Thursday, May 17, 2007

Why Frequent Travellers Should Have Two Credit Cards..

...or more.

Last week, there was a news report in Holland that hackers had broken into a data account of a Dutch bank, getting hold of -- among other things -- the credit card numbers of several thousands of people. Specifically Visa and MasterCard holders. I think that was on Wednesday. Those whose credit card numbers had been hacked would be informed.

I heared nothing, until Friday afternoon, when I returned from work, and there was a message on my answering machine. It appeared that my Visa card number was amongst those hacked (well, the helpdesk man wouldn't admit it, but it's not coincidence, I tell you, as I've had this card for about twenty years with no problems whatsoever), so it was blocked. Well, my flight to Australia was the next day noon, so there was no possibility that I could get a new one before I left Holland.

It's exactly for these occurances of Murphy's Law that a frequent traveller needs a second credit card (also handy when the first is maxed out in expensive countries like Japan).

It was one of these things.

The second screwup happened en route to Australia: I had checked in for the flight, saw that the first boarding pass (to Kuala Lumpur, as I was flying with Malaysia Airlines) was fine, but I only glanced at the second one to Melbourne, assuming that it was OK, as well.

Never assume that.

In my new job as a trainer I only travel about 3 to 4 times a year (in contrast to almost constantly when I was a service engineer), and I'm losing some of my travel routines, such as *always* carefully checking *all* your boarding passes.

Just before the plane landed in Kuala Lumpur, I noticed that I didn't have a barding pass for the connecting flight to Melbourne of 4 hours later, as was booked and confirmed, but one for the evening flight 16 hours later (and the ground staff in Amsterdam failed to tell me this, as well. Probably didn't notice, either: just printed out the passes). So the next 3 and a half hours in Kuala Lumpur were spent getting myself on the correct flight, which barely worked out.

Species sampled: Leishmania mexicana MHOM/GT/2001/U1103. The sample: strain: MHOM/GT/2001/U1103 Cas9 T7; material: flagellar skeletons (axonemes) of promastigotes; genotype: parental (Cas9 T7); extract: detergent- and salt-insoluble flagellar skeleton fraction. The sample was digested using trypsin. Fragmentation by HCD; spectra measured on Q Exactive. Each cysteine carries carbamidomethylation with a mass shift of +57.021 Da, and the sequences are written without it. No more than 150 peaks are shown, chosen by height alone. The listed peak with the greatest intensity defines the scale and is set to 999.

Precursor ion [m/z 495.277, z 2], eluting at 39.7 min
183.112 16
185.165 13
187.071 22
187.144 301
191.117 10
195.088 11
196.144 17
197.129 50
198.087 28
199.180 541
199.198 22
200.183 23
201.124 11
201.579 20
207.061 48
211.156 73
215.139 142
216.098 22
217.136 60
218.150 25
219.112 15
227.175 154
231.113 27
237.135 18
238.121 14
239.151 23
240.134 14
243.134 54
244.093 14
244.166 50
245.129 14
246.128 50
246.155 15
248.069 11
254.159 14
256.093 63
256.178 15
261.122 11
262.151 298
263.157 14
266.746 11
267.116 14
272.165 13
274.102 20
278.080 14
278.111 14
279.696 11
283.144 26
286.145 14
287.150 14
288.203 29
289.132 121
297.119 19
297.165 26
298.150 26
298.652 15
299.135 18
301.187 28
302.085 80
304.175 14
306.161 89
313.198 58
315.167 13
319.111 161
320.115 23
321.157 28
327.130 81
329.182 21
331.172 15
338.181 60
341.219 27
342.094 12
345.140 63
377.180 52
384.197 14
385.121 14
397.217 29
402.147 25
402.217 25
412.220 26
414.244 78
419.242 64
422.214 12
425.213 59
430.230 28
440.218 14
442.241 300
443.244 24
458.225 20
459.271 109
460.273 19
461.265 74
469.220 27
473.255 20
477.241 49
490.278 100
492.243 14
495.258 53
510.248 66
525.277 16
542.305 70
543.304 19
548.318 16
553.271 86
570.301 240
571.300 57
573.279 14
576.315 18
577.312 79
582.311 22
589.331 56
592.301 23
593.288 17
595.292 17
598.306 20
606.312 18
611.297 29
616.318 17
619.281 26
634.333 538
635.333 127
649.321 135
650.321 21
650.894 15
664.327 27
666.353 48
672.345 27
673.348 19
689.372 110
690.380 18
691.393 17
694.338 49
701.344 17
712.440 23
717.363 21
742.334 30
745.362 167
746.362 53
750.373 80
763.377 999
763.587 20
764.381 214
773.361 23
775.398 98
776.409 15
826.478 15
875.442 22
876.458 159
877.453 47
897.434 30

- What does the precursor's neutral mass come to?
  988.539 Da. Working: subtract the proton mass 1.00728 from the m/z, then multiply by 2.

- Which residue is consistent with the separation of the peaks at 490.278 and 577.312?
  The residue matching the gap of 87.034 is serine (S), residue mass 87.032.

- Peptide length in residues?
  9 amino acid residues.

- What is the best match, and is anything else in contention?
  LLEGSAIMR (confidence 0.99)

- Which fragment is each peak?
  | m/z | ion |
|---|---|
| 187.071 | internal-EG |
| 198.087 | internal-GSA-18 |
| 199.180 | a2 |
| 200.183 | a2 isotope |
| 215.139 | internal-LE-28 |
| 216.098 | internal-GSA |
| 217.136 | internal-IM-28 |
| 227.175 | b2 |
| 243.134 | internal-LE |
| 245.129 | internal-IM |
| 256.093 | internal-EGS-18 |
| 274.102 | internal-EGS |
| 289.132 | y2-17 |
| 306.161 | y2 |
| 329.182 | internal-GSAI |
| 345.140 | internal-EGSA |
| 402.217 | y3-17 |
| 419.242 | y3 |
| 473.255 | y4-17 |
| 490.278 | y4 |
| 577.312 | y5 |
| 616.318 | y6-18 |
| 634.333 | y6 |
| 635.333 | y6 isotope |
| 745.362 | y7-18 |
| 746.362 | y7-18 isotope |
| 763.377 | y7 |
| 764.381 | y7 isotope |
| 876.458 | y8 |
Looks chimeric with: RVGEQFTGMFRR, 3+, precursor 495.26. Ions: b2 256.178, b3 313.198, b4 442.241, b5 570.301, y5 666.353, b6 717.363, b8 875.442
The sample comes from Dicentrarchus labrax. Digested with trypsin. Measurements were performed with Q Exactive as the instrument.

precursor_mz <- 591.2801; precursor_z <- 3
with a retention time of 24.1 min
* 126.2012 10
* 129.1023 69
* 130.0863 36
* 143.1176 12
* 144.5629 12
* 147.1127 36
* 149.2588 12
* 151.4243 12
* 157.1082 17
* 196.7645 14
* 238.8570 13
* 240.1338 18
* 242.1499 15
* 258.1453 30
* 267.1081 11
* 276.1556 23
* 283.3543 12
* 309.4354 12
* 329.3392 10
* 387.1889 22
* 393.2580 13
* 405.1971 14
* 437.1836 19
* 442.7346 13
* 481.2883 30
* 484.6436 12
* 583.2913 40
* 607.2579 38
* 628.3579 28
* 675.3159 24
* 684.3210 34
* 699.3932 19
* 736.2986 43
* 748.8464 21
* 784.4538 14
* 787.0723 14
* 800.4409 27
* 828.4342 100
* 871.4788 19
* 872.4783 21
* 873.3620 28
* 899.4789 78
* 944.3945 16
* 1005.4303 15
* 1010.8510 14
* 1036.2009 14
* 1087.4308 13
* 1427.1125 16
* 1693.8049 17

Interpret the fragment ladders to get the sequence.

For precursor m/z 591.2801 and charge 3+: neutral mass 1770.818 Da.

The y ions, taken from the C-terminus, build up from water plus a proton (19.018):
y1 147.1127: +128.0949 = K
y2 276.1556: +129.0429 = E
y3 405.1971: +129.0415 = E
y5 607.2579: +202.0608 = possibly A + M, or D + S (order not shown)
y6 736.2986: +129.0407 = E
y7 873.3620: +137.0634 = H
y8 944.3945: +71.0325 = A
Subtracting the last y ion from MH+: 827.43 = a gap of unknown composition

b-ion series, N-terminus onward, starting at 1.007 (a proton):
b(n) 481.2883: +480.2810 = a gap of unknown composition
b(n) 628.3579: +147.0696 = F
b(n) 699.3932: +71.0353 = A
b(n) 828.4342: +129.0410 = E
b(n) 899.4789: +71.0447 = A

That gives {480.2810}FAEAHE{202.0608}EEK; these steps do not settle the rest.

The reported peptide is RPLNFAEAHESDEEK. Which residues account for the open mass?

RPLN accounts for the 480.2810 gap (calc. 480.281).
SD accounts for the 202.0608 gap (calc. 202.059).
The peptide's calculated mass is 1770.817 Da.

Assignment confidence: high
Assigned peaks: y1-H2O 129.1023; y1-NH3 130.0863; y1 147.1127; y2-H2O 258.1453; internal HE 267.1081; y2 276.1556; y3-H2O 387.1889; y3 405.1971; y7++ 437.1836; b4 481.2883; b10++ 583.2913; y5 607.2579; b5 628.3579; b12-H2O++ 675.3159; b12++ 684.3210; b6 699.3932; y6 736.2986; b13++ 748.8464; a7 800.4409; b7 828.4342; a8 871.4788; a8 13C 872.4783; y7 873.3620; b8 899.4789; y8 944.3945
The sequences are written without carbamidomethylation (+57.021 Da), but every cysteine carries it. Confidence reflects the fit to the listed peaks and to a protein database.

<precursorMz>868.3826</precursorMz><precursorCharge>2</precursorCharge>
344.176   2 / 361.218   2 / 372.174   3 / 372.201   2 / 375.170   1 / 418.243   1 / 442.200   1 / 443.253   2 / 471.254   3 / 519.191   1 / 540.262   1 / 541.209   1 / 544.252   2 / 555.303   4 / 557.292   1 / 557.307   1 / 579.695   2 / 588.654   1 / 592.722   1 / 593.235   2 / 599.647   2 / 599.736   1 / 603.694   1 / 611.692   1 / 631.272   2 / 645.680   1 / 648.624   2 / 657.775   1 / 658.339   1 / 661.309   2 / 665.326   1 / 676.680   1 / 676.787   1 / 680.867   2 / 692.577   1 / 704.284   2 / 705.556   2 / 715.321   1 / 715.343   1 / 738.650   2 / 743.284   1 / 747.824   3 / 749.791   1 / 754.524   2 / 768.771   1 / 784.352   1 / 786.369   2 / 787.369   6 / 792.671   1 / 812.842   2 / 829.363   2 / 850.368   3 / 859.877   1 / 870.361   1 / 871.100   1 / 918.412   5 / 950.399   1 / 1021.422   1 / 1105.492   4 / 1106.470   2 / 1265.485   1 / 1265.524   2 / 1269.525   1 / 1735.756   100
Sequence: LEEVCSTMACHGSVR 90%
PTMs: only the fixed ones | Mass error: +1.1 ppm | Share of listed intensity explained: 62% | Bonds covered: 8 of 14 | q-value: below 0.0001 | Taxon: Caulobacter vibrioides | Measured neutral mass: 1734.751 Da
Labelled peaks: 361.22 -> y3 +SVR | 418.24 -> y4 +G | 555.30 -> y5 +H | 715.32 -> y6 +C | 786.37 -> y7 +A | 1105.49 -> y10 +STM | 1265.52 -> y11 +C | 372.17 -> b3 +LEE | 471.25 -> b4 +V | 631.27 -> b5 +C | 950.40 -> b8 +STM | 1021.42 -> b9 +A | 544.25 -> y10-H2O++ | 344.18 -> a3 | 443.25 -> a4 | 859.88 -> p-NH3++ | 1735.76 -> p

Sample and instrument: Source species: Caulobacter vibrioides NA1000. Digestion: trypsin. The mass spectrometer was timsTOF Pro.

Still, I was finally relaxing when the plane took off on the last leg of the trip, and even more so when we landed in Melbourne and my sister picked me up.

But, as you can see, there's a reason why I stopped my previous job: I just got very weary of the constant travelling, and all the harassment it brings. And you have to pay attention to everything, otherwise an airline company stealthily tries to move you to another flight when they've overbooked their flights.

Even when you have a business class ticket.

1 comment:

JamieB said...

Jetse, you have my sympathies. Worst part of travelling for business for me is having to surrender control of the arrangements. "We've booked your ticket -- you can pick it up you when you check-in." "I'd rather have it in my hands before then, thanks." "No, no, it's better this way."

Yeah, right. I had to go to Beijing on business a few weeks back, and there was no ticket waiting for me at check-in. The airline (Air China) did eventually print out a new ticket for me, but they didn't get it to me until after I had boarded the plane, which gave me palpitations.

Nice trip, though: business class travel, and, my second day there, I got my first look at a nuclear reactor -- dinky little thing it was, submerged in a pool of water and haloed in Cherenkov Radiation. "Don't go towards the light!" :-)